What’s even more impressive to me, however, is that each of the robot designs in Turn A are strikingly different from one another in a clear manner even, I would argue, when the person watching doesn’t have a particularly keen eye for mecha. The ostrich-like WaDOM looks nothing like the “muscular” Sumo, and even when it shares the same color scheme as the WaD their sheer difference in size makes it plainly obvious which is which. At the same time, the mobile suits of the Moonrace share a certain similar aesthetic quality which unites them thematically.

Compare this with the mobile suits of Zeon in the original Mobile Suit Gundam, where even though there is a clear direction for enemy design, it can potentially be difficult to tell a Gelgoog from a Zaku from a Dom, or from a later series like Gundam W or Gundam 00, where the “Gundam design rules” mean the differences are primarily in little details like weapon types or color schemes or what sits on their backs. With Turn A Gundam, even the retro Mobile Suits found over the course of the series by the people on Earth are so different from each other and everything around them that they gain individual identities all over again.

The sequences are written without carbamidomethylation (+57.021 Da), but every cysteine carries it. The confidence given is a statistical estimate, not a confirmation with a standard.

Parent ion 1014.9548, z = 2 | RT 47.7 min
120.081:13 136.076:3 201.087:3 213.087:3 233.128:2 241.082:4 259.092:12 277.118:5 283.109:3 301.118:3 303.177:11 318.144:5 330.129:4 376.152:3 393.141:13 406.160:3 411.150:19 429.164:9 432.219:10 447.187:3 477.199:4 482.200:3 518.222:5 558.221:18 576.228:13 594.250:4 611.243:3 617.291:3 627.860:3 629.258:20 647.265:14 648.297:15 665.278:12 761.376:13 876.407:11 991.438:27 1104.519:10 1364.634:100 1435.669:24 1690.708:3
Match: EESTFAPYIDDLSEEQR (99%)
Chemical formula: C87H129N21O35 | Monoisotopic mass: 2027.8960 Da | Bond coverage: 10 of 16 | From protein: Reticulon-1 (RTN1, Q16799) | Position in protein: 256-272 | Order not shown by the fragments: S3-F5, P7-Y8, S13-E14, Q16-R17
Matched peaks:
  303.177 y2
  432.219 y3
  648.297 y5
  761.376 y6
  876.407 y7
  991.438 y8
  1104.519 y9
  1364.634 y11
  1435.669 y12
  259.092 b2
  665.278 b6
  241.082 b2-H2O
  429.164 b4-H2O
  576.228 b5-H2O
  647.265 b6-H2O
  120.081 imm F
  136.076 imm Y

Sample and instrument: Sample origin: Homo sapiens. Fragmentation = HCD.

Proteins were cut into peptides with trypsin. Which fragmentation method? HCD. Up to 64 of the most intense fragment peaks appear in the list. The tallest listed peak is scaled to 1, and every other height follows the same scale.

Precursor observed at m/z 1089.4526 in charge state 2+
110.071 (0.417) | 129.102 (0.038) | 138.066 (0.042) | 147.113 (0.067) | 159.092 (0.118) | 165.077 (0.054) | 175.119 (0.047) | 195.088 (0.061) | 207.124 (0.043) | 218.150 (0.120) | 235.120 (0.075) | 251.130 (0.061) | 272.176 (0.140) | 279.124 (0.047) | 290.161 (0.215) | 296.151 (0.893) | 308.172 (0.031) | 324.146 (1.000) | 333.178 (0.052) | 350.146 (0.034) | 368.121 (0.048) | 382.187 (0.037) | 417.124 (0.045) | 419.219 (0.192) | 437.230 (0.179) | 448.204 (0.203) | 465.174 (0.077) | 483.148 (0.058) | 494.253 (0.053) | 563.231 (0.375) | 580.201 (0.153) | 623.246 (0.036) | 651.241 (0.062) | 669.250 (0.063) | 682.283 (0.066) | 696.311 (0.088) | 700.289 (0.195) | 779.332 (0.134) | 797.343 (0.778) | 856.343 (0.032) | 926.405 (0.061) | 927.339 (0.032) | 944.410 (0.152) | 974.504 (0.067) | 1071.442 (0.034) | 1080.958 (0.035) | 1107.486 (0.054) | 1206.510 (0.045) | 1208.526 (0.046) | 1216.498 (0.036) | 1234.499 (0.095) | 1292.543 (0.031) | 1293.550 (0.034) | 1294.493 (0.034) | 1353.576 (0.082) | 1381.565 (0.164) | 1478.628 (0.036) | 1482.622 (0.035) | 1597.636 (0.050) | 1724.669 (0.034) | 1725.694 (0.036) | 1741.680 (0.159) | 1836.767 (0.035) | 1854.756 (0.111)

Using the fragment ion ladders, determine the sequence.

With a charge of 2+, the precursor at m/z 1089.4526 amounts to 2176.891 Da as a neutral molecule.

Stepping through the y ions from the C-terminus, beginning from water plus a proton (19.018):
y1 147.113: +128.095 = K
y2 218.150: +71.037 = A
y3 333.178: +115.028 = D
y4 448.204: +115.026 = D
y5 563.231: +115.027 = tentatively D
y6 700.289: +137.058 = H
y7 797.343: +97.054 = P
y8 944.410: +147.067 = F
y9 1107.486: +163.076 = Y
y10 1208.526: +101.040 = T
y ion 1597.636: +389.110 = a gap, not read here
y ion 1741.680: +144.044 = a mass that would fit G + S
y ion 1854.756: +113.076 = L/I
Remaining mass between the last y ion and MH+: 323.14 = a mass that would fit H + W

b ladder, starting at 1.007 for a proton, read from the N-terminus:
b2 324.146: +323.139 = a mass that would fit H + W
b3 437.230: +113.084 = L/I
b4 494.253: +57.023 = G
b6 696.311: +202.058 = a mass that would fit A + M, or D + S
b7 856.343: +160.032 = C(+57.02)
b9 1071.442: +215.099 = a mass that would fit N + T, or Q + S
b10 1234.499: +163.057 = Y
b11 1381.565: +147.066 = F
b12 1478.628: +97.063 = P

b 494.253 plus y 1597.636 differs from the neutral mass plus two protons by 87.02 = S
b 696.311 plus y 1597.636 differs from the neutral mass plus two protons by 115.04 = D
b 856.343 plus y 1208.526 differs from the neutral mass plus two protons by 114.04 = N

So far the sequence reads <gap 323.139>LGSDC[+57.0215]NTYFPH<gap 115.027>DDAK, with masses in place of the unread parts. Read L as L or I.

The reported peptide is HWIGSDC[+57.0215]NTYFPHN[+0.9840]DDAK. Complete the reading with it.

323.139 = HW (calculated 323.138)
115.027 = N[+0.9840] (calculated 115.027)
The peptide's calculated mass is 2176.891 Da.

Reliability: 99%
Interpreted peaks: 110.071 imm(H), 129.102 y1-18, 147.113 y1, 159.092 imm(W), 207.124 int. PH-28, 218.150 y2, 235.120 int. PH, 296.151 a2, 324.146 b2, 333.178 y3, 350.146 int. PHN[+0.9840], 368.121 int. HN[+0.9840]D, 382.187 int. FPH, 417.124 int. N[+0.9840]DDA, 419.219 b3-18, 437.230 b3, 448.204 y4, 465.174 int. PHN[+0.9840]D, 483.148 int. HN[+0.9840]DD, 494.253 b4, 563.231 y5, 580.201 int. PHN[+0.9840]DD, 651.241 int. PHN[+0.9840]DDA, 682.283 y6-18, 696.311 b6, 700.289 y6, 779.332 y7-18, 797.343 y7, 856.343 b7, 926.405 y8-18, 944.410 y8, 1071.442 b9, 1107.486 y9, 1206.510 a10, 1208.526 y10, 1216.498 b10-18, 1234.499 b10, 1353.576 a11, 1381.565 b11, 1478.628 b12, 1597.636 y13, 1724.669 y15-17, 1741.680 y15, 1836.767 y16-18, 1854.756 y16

Like the mobile suits, the characters have a particularly strong pedigree somewhat outside of traditional mecha anime, as the character designer for Turn A Gundam is Yasuda “Akiman” Akira, a man known for his work on the Street Fighter franchise, particularly the creation of Chun-Li. Also like the mecha, the characters and animation for the series don’t seem to carry the best reputation, often times regarded as “okay” or “serviceable” due to the simplicity of the designs, but in my opinion the character designs are excellent.

The designs are deceptively elegant, and that “simplicity” gives me an impression similar to Yasuhiko Yoshikazu’s original designs from the first Gundam. Careful attention is paid to details such as clothing and hair without going overboard, and even the sparse shading contributes to a more refined and subdued look. Much like the mecha, the characters all stand out uniquely at a glance, with one notable (and intentional) exception in Kihel and Dianna.